It’s all change at the British Veterinary Association (BVA) after the new president and vice-presidents took up their posts.

John Blackwell (left) and Sean Wensley.

During the association’s members’ day at the Midland Hotel in Manchester, farm animal and equine vet John Blackwell was elected president for 2014/15, while charity vet Sean Wensley was elected as junior vice-president. The changes mean Robin Hargreaves is now senior vice-president.

Mr Blackwell was born and brought up in Wrexham, North Wales, and graduated from the University of Liverpool’s veterinary school in 1985. He is director of Brownlow Veterinary Centre, a three-centre mixed practice in Ellesmere, Shropshire.

A former president of the British Cattle Veterinary Association, Mr Blackwell is also a director on the Animal Medicines Training and Regulatory Authority board and an external lecturer on the emergency slaughter of cattle at the University of Nottingham’s vet school. The theme for his presidency at the BVA will be “delivering change and shaping the future“.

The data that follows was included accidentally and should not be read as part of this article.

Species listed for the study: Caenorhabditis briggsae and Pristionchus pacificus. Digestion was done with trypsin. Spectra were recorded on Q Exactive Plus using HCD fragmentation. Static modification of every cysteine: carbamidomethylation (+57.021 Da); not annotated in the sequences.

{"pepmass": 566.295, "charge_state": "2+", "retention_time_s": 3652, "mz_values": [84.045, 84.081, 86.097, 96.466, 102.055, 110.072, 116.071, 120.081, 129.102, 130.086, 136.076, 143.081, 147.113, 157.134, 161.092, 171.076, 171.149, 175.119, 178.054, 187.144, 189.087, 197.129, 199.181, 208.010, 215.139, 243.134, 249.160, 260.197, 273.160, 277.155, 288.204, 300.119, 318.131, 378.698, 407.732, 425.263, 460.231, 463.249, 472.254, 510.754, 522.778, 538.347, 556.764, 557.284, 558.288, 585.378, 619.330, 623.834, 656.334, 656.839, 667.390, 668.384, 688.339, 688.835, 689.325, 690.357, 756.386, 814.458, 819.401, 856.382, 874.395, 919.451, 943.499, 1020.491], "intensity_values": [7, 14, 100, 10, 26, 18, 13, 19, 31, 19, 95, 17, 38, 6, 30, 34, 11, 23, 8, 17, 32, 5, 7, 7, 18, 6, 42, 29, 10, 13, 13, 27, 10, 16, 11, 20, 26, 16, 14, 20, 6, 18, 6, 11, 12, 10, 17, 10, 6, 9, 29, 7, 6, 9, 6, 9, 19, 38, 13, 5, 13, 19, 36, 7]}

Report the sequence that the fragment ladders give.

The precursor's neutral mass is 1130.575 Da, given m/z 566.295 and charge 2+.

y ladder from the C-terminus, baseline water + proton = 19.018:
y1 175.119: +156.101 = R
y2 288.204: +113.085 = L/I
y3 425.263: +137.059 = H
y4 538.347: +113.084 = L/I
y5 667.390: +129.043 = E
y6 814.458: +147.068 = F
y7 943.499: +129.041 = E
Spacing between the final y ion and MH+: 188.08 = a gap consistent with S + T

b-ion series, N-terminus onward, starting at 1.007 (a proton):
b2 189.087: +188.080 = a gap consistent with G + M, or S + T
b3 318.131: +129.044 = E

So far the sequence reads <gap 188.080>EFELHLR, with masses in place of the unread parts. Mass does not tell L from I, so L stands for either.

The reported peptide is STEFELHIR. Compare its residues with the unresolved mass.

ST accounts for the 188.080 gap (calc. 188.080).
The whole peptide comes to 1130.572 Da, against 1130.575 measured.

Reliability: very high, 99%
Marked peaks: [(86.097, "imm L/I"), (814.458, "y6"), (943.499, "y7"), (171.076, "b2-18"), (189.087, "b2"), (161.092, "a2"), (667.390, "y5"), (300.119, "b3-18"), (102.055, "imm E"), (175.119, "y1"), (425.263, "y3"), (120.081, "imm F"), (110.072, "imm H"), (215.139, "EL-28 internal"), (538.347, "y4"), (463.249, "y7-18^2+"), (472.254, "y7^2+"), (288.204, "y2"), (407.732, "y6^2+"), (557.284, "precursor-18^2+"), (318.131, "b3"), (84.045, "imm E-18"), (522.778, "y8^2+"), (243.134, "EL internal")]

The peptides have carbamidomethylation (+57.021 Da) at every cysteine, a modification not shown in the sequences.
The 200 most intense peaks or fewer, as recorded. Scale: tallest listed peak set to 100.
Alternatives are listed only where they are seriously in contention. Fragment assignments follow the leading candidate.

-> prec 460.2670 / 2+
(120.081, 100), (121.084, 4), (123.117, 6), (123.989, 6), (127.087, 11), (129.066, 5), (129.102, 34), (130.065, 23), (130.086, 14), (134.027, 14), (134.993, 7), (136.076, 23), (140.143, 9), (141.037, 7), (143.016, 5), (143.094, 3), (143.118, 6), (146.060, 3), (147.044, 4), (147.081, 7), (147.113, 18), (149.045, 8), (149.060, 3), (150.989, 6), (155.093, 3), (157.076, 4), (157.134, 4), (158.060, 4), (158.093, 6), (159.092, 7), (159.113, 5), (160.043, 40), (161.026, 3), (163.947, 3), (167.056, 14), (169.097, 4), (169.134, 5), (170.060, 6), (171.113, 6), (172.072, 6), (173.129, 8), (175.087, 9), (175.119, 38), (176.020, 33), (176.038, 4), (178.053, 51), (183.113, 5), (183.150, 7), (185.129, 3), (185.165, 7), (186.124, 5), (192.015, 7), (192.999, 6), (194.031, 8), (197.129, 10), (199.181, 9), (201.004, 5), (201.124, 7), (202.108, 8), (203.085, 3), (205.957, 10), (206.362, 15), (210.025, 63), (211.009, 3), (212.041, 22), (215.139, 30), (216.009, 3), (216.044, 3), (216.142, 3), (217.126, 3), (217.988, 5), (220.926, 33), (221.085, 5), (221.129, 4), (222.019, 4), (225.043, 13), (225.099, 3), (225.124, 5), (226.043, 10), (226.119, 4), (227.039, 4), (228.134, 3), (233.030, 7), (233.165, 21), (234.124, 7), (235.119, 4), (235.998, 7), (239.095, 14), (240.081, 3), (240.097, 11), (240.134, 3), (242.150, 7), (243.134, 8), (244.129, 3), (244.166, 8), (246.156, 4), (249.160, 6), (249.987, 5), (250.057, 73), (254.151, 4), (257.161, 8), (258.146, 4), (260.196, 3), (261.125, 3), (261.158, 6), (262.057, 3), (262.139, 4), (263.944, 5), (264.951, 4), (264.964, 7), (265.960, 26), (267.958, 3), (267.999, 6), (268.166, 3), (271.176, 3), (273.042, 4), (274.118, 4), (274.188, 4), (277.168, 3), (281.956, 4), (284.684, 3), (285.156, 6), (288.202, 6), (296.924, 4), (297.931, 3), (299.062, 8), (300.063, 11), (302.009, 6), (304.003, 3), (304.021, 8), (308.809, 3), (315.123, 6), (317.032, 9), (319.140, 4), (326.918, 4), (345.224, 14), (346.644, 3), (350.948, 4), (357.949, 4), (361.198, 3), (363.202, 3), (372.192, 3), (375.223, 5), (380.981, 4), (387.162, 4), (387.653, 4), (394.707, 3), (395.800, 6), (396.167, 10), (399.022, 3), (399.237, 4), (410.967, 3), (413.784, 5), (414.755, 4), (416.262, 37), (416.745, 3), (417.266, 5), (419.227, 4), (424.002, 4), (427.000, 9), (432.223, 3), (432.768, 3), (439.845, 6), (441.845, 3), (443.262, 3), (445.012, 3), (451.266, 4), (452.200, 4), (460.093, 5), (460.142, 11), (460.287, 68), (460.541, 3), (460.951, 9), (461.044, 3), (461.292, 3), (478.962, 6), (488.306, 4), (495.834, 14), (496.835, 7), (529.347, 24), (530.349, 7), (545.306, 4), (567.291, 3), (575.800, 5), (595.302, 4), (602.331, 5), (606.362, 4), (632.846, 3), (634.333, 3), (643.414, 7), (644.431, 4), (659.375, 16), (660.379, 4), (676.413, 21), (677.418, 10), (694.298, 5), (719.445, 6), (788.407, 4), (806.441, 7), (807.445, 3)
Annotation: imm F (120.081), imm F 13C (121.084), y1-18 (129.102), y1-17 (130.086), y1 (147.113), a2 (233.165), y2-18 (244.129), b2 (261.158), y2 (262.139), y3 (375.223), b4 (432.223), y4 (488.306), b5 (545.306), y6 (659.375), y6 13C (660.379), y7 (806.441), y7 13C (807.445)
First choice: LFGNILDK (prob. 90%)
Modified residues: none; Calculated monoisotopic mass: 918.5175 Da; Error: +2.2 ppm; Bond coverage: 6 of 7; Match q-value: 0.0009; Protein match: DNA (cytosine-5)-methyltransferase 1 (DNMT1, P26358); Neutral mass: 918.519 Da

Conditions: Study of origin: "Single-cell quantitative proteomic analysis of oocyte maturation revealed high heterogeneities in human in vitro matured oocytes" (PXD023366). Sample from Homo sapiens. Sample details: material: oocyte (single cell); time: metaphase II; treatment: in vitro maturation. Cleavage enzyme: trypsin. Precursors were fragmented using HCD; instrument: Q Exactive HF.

Mr Blackwell said he was “proud and honoured” to become president.

“I look forward to representing our members’ views and to the challenges that lie ahead as we continue to promote the value of veterinary health care and expertise to society, ensuring all animals have a life worth living.”

Mr Wensley, meanwhile, was brought up in Formby, Merseyside, and graduated from the University of Liverpool in 2003. He is senior veterinary surgeon for communication and education at veterinary charity the PDSA and is based at the PDSA PetAid hospital in Belfast, Northern Ireland.

He is also an honorary lecturer in animal welfare at the University of Nottingham as well as a committee member of the Companion Animal Welfare Council.

Mr Wensley said it was a “great honour” to join the BVA officer team.

“During my 10 years of involvement with the association, I have seen at first hand the huge commitment of its staff and committees,” he said. “I am looking forward to joining a team dedicated to assisting the veterinary profession advocate for the good health and welfare of animals, thereby contributing to solutions to many of the complex global challenges affecting animal and human well-being.”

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